A car accident can happen in multiple ways, from a minor fender bender to a fatal head-on collision. One of the most common accident types is where one vehicle hits another in the rear. There is a widespread assumption that a rear-end accident is always the fault of the following driver, but this is not always true. This article will describe why and when a rear-end driver may not be at fault.
Negligence As It Applies to Auto Accident Cases
Negligence is the legal term used to describe when a party’s conduct is below the ordinary standard of care. Essentially, a person is considered negligent if their actions are short of what a reasonable person would (or would not) do in a particular situation. To prove a driver’s negligence in an auto accident, car accident attorneys in Tucson, AZ must prove that the other driver owed a duty of care. This part is simple because all motorists are required to exercise care. Secondly, the plaintiff must prove that the duty was breached. A driver can breach the duty of care by:
- Failing to look for hazards or pay attention.
- Failing to stop in time.
- Not maintaining control of the car.
- Not yielding the right of way.
- Not using turn signals.
- Following at an unsafe distance.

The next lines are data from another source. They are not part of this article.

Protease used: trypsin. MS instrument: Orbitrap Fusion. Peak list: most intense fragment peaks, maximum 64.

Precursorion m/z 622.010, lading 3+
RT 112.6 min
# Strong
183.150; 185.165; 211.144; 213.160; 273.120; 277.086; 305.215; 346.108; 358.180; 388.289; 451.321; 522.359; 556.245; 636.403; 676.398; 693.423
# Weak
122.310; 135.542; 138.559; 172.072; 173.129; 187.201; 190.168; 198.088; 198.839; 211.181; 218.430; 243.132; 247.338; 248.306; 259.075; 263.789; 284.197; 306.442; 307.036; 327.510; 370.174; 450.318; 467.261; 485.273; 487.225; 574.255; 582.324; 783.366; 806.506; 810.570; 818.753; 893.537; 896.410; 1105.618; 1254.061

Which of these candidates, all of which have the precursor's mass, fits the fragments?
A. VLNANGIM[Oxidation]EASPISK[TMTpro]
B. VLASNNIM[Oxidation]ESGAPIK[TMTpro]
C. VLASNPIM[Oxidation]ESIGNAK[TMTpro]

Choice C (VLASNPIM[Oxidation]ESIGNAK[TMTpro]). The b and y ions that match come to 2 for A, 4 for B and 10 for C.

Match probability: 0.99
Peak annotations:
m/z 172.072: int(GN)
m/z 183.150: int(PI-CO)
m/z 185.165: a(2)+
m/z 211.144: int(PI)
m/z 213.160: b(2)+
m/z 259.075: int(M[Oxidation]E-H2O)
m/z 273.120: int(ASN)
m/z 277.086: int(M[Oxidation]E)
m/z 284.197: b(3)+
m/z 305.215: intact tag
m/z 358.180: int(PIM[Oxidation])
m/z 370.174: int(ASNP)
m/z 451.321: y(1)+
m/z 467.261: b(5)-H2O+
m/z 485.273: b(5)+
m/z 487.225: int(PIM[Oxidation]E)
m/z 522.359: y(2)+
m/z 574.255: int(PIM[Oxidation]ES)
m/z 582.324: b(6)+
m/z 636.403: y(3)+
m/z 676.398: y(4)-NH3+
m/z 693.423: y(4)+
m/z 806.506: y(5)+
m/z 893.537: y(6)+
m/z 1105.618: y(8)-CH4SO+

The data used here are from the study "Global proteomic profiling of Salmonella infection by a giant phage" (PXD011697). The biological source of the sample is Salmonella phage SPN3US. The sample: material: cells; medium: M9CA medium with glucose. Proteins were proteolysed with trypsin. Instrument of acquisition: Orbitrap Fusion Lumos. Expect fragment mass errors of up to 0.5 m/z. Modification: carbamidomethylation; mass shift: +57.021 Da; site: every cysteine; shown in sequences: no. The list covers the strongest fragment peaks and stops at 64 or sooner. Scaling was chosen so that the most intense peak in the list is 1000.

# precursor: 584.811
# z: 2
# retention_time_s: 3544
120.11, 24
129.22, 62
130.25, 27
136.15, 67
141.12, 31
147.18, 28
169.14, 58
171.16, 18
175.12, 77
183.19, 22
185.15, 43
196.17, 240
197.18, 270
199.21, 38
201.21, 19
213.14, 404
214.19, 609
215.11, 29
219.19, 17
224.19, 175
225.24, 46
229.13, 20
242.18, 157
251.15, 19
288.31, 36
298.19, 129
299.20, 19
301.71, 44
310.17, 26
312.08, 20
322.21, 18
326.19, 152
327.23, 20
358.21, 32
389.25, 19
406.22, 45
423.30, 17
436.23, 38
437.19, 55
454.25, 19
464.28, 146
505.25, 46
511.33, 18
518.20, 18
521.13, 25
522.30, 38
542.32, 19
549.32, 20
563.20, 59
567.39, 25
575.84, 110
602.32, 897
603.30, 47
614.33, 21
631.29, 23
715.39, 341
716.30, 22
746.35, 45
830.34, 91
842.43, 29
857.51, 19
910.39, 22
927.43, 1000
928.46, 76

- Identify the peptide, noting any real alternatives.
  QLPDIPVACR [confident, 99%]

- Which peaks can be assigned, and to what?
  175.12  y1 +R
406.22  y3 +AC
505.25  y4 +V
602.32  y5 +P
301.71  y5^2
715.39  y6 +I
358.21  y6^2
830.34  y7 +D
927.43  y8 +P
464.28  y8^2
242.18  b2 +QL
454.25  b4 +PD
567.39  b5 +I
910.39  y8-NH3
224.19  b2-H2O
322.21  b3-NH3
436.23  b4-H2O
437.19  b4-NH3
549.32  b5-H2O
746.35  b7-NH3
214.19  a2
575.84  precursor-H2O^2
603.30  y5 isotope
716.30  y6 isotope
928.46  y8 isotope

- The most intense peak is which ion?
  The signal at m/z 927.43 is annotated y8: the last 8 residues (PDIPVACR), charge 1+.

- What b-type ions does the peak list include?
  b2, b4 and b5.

Finally, plaintiffs and car accident attorneys in Tucson, AZ must prove that the other person’s breach caused the accident, and that the breach left them with measurable losses such as property damage and bodily injury.
Determining Fault in a Rear-End Collision
The following driver in a rear-end collision is usually considered partially negligent because everyone has a duty to follow at a safe distance. Drivers sometimes stop unexpectedly to avoid road hazards or because of congestion. Motorists should keep enough distance between cars to prevent a collision in the event of a sudden stop. However, the driver in front can be negligent in some cases, such as:
- When they suddenly back up.
- When they stop to turn and fail to do so.
- When brake lights fail.
- When the vehicle has a mechanical issue but does not turn on hazard lights.
In these scenarios, the driver in front would be considered negligent. The effects of the plaintiff’s negligence depend on its contribution to the accident and the way the state handles accidents where parties share the blame. Consult an attorney with PriceAndPriceLaw.com for a free evaluation of an auto accident claim.